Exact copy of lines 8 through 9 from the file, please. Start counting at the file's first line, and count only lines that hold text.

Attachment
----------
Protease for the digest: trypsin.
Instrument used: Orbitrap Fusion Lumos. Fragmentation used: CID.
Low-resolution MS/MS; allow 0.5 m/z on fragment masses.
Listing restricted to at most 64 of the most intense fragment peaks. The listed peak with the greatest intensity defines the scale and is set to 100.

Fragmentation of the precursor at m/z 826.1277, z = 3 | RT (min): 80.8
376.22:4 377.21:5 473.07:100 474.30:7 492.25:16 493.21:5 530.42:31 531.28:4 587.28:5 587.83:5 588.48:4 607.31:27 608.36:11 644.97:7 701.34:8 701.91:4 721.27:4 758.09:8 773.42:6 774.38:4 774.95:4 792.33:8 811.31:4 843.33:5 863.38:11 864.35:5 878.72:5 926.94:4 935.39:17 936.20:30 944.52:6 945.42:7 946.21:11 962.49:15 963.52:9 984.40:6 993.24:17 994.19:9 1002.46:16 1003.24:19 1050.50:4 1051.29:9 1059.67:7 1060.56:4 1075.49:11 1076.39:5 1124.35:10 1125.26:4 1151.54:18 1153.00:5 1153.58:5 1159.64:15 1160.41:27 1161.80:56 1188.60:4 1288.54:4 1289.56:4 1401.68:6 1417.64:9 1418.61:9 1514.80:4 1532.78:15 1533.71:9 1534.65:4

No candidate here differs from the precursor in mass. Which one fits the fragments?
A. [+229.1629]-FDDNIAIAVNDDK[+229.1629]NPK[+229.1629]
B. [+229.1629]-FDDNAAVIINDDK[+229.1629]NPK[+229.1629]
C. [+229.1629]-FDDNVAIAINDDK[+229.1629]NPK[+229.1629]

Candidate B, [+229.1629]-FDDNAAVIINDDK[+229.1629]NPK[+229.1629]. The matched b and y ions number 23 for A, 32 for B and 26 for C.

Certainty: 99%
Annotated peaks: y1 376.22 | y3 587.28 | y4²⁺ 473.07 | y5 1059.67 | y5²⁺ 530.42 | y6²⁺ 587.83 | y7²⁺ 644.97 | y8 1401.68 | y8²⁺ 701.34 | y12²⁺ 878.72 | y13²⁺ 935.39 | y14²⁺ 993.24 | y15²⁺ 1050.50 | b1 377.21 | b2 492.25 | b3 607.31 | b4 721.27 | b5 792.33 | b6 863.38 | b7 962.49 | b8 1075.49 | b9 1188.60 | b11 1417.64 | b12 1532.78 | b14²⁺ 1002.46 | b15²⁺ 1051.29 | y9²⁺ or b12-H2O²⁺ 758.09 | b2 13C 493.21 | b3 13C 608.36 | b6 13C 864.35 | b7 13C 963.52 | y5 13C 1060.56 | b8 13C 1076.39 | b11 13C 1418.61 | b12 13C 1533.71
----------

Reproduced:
A. [+229.1629]-FDDNIAIAVNDDK[+229.1629]NPK[+229.1629]
B. [+229.1629]-FDDNAAVIINDDK[+229.1629]NPK[+229.1629]